Felony Charges Dismissed Against Seven State Officials in Flint Water Crisis

by Scott McClallen


Felony charges against seven state officials linked to the 2014 Flint, Michigan, water crisis have been dismissed by Genesee County Circuit Judge Elizabeth Kelly.

The six-page decision follows a June state Supreme Court ruling it unconstitutional for a judge using a one-man jury to indict people without a preliminary examination.

“The indictments issued against Defendants are invalid and the charging process was void…,” Kelly wrote.

The order drops charges against Nick Lyon, former state health director; Eden Wells, former state medical executive; Richard Baird and Jarrod Agent, former Gov. Rick Snyder employees; Gerald Ambrose and Darnell Early, former Flint emergency managers; and Nancy Peeler, former state Health Department employee.

The state brought misdemeanor charges against Snyder and former Flint Public Works director Howard Croft, which aren’t affected by the decision since a separate court handles them.

Kelly didn’t dismiss the case with prejudice, meaning that prosecutors can refile charges within the statute of limitations.

“If the People seek future charges against Defendants, they must follow one of the proper charging procedures outlined by the Supreme Court,” Kelly wrote.

The ruling is another setback for the state in the Flint water trial. In September, a judge denied Attorney General Dana Nessel’s appeal of a decision that she must use a taint team to separate legal documents, which her office said could augment the total trial taxpayer cost to $90 million.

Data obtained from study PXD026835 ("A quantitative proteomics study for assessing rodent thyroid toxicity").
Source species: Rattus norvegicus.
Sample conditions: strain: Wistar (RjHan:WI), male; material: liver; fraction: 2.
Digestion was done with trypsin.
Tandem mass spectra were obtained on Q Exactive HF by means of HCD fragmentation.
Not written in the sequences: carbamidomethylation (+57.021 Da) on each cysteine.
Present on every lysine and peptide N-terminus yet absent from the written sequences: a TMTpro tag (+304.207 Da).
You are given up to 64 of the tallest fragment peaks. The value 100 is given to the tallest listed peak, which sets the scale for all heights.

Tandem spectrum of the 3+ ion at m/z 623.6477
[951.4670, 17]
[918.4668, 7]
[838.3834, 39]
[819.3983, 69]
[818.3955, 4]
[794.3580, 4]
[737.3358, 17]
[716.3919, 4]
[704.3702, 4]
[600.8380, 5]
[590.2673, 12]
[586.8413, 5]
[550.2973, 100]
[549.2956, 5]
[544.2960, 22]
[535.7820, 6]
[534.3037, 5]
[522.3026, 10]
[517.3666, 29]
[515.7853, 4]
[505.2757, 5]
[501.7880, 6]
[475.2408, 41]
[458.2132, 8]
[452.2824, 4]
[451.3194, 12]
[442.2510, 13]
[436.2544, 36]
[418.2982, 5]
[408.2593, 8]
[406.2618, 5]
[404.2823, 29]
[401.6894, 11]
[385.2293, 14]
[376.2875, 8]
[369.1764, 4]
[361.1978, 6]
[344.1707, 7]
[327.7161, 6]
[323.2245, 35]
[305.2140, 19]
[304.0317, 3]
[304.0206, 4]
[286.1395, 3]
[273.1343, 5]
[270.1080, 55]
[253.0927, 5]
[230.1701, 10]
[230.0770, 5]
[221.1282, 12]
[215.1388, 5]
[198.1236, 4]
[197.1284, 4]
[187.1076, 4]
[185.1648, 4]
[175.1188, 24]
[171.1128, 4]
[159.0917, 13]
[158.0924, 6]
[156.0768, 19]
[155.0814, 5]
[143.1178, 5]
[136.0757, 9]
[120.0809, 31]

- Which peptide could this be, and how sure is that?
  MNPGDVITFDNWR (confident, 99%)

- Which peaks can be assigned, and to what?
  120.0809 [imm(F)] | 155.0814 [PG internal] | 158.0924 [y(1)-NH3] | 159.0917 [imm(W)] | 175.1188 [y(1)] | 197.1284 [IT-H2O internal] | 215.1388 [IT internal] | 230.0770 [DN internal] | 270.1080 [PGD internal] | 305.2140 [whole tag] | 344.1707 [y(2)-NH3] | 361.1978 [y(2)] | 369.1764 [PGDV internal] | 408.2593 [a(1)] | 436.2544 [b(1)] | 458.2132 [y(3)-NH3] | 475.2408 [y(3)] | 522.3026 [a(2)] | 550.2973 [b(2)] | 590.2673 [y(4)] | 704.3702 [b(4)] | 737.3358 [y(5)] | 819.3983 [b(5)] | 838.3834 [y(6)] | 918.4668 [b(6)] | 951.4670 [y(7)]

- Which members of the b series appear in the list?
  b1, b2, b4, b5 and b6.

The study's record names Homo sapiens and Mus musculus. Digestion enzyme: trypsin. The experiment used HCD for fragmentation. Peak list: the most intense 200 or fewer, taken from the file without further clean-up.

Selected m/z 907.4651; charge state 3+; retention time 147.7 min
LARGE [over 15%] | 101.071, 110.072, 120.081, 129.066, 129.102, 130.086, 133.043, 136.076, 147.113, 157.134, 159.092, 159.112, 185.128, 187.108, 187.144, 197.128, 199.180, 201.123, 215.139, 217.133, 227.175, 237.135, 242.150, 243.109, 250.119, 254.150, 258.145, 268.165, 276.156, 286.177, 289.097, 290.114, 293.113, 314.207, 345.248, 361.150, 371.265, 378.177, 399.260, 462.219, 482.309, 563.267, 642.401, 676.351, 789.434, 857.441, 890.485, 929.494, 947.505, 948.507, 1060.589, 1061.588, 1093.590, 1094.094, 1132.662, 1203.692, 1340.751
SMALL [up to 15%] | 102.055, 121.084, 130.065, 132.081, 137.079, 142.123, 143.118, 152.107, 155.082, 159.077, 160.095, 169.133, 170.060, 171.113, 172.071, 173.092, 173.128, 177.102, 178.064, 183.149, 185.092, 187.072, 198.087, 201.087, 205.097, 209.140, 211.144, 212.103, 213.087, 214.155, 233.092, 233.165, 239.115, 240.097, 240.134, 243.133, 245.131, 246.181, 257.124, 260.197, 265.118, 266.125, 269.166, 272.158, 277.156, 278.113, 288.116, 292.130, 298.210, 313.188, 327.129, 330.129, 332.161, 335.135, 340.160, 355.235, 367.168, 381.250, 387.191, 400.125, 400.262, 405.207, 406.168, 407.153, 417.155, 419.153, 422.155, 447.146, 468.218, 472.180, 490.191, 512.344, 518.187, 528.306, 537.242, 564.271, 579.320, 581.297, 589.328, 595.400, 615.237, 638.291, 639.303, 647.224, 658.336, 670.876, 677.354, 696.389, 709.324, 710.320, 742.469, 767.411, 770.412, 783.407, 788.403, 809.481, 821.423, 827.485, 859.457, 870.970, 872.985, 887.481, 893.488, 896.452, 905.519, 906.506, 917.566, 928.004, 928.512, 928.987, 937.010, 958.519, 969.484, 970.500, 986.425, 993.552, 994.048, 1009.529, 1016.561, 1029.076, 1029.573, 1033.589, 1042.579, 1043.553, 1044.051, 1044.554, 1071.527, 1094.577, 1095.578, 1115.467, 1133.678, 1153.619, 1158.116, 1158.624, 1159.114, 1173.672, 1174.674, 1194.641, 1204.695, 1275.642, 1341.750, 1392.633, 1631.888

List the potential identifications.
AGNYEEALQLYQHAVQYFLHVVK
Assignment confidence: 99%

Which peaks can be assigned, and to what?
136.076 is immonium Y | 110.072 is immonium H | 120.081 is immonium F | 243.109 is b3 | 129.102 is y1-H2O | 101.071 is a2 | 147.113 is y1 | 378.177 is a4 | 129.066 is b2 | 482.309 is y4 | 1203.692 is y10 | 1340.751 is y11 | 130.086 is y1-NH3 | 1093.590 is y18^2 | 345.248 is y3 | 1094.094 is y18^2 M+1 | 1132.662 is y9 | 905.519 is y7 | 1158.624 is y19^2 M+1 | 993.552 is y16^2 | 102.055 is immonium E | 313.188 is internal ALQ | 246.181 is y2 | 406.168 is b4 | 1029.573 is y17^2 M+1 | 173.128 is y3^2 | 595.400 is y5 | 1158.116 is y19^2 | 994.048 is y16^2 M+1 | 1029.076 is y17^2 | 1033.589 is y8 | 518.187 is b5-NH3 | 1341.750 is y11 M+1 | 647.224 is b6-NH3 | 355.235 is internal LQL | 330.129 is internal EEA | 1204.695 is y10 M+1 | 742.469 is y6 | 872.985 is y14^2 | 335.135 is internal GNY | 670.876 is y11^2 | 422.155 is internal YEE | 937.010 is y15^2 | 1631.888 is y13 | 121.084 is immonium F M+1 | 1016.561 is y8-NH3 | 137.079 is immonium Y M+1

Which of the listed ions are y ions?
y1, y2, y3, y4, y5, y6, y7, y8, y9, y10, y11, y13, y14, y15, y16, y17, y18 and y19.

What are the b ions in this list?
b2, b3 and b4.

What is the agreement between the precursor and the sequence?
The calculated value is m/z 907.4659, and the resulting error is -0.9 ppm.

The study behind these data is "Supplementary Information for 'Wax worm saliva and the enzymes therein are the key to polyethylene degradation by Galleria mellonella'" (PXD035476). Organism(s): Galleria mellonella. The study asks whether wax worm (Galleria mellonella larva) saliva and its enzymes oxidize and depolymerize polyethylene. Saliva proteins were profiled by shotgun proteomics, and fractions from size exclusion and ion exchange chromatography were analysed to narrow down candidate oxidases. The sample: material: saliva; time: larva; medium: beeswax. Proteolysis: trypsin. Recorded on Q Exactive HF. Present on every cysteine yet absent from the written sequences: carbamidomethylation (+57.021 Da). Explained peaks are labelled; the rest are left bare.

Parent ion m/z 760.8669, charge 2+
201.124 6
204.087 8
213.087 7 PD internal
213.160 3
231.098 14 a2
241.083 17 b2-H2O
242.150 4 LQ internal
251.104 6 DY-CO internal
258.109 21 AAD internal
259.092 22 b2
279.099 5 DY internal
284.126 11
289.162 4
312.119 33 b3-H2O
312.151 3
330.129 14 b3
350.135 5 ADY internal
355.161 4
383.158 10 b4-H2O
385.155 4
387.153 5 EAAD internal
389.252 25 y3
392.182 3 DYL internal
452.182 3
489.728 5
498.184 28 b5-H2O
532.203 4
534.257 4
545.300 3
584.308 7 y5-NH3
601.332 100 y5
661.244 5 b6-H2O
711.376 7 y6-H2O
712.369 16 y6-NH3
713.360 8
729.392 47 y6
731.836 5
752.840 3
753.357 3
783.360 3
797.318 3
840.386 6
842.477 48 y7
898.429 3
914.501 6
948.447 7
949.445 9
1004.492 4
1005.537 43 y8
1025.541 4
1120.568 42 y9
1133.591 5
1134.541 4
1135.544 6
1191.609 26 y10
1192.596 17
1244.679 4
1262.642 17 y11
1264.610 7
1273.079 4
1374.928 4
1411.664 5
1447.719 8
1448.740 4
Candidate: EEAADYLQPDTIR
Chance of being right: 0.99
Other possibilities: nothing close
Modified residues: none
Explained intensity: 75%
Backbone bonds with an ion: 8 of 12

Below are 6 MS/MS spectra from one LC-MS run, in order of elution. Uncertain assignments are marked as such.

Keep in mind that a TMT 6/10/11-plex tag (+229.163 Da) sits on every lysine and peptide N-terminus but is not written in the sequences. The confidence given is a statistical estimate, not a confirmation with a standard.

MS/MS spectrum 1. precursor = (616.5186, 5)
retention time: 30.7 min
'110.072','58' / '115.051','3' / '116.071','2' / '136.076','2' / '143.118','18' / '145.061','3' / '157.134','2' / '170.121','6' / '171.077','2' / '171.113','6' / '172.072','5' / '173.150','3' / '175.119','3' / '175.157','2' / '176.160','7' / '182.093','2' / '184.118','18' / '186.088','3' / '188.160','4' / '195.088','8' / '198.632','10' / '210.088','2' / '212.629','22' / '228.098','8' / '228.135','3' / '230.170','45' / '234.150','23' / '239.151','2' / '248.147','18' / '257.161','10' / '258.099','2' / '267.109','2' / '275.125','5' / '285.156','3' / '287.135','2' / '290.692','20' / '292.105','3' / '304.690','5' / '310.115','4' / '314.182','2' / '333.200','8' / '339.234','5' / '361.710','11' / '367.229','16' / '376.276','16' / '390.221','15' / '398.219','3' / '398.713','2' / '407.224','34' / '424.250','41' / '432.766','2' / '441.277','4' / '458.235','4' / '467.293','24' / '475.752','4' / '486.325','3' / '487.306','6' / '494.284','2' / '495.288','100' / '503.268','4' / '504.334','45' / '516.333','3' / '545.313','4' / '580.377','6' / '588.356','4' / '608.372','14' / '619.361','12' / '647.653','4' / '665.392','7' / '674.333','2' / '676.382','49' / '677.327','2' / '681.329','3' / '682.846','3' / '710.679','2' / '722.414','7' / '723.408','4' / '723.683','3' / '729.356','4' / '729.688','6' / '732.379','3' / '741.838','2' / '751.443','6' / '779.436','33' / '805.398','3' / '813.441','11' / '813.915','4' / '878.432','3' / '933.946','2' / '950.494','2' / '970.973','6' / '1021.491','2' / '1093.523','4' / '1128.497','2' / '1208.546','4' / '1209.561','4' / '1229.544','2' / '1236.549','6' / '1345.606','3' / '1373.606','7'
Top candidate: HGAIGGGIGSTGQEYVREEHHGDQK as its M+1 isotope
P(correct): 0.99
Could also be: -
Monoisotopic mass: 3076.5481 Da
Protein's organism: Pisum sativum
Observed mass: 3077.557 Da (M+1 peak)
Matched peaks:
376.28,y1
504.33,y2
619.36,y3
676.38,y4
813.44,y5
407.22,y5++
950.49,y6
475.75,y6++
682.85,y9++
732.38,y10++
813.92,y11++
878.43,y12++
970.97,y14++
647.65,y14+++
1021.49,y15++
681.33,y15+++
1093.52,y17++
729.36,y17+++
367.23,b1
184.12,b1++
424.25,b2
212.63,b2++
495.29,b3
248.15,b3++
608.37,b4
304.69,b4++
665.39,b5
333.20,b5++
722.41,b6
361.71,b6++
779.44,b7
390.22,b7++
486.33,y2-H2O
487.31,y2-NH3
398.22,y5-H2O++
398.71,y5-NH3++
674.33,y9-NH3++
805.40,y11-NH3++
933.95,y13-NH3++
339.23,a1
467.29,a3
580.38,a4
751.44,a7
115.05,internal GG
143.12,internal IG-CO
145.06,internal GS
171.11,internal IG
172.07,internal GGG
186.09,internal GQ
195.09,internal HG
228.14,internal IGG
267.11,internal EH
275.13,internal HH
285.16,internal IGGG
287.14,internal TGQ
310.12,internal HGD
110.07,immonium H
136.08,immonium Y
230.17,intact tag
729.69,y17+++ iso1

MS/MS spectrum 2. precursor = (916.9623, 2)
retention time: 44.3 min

Still, the state’s investigation leaders, Wayne County Prosecutor Kym Worthy and Solicitor General Fadwa Hammoud, said they would pursue charges.

In 2019, Nessel took office and dropped the first round of Flint-related charges, saying she would restart the investigation.

The Flint water crisis began in 2014 when health officials switched the city’s water supply to the Flint River as a cost-saving measure. The water wasn’t treated for corrosion control, resulting in lead and other contaminants leaching into the drinking water, which supplied roughly 100,000 people.

Kelly said that the court is bound by the Supreme Court ruling.

“Because the one-person grand jury does not have the power to issue indictments, the indictments issued in the felony Flint water cases were void ab initio,” Kelley wrote. “Therefore, anything arising out of the invalid indictments are irreconcilably tainted from inception.”

Lyon’s attorney welcomed the ruling.

“The ruling was the logical result of a misguided prosecution which used unlawful processes to investigate crimes that never occurred,” the statement said. “For over six years, the prosecution has ignored what actually happened and, instead, pursued unsupportable claims and legal theories.”

It’s unclear whether state officials will file charges a third time. Nessel’s office hasn’t yet responded to a request for comment. If charges are refiled, Lyon says a “fair and impartial investigation” would exonerate him.

“There was no basis in 2017 to charge Director Lyon, no basis in 2021 to charge him again, and there is no basis today,” the statement said. “This misuse of the criminal justice system has to stop.”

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Scott McClallen is a staff writer covering Michigan and Minnesota for The Center Square. A graduate of Hillsdale College, his work has appeared on Forbes.com and FEE.org. Previously, he worked as a financial analyst at Pepsi.
Photo “Flint Water Plant” by George Thomas.CC BY-NC-ND 2.0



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